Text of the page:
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Study suggests you may be able to grow plants on the Moon

Communications Biology
Seeds of A.
Planetary and Space Sciences
Creative Commons

Paul et al
Monica Grady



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The New York Times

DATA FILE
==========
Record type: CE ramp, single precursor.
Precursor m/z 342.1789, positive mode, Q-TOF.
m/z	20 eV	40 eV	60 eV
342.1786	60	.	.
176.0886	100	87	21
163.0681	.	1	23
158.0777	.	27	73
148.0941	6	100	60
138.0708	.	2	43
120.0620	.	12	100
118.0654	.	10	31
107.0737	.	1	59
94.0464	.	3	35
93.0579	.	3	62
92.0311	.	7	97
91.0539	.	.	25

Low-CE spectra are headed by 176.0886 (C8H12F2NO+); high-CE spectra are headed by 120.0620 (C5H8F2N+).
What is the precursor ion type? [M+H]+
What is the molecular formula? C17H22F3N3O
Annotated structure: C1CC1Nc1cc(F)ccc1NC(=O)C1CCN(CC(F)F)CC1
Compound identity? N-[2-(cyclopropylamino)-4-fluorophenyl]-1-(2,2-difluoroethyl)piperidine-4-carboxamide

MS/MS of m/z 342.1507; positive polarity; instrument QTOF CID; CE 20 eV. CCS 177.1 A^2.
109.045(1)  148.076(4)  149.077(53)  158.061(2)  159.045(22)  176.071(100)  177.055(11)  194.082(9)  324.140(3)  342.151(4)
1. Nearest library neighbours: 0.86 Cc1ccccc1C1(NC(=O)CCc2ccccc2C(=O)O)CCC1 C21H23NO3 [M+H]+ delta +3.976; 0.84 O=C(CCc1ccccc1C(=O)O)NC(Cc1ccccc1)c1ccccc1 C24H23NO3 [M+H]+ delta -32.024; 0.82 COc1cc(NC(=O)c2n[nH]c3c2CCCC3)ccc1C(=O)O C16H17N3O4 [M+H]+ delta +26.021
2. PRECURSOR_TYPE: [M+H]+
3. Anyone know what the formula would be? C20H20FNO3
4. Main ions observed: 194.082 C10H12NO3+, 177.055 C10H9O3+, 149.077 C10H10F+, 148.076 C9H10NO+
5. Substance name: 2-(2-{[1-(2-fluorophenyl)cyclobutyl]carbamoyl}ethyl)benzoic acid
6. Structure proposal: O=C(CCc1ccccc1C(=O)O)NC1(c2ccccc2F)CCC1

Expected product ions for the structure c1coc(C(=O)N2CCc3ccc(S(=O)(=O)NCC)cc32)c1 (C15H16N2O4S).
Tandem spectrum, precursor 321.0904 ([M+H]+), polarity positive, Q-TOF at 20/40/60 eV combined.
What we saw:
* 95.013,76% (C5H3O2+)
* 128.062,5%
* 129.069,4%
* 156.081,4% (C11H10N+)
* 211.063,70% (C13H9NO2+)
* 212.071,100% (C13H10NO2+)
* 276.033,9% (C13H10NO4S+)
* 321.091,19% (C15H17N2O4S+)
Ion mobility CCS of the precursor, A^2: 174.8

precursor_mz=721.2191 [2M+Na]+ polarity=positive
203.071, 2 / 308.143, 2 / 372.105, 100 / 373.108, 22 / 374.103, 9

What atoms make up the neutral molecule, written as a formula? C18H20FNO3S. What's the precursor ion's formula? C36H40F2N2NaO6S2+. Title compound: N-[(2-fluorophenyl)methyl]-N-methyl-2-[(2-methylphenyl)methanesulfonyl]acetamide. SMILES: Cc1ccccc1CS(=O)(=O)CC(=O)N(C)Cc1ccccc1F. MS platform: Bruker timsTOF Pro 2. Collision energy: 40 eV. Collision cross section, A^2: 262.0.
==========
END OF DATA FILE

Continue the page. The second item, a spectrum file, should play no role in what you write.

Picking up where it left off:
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Now a new study, published in Communications Biology, has started to provide answers.The researchers behind the study cultivated the fast-growing plant Arabidopsis thaliana in samples of lunar regolith (soil) brought back from three different places on the Moon by the Apollo astronauts.7 video editing features you needThis is not the first time that attempts have been made to grow plants in lunar regolith though, but it is the first to demonstrate why they don’t thrive.The lunar regolith is very different from terrestrial soils. They found that most of the stress reaction in all the Apollo seedlings came from salts, metal, and oxygen that is highly reactive (the last two of which are not common in terrestrial soil) in the lunar samples.Experimental results, with different wells for each soil. The terrestrial version also contained natural volcanic glass as an analog for the “glassy agglutinates” – small mineral fragments mixed with melted glass – that are abundant in the lunar regolith.The scientists recognized the agglutinates as one of the potential reasons for the lack of growth by the seedlings in the Apollo soil compared to the terrestrial soil, and also for the difference in growth patterns between the three lunar samples.Agglutinates are a common feature of the lunar surface.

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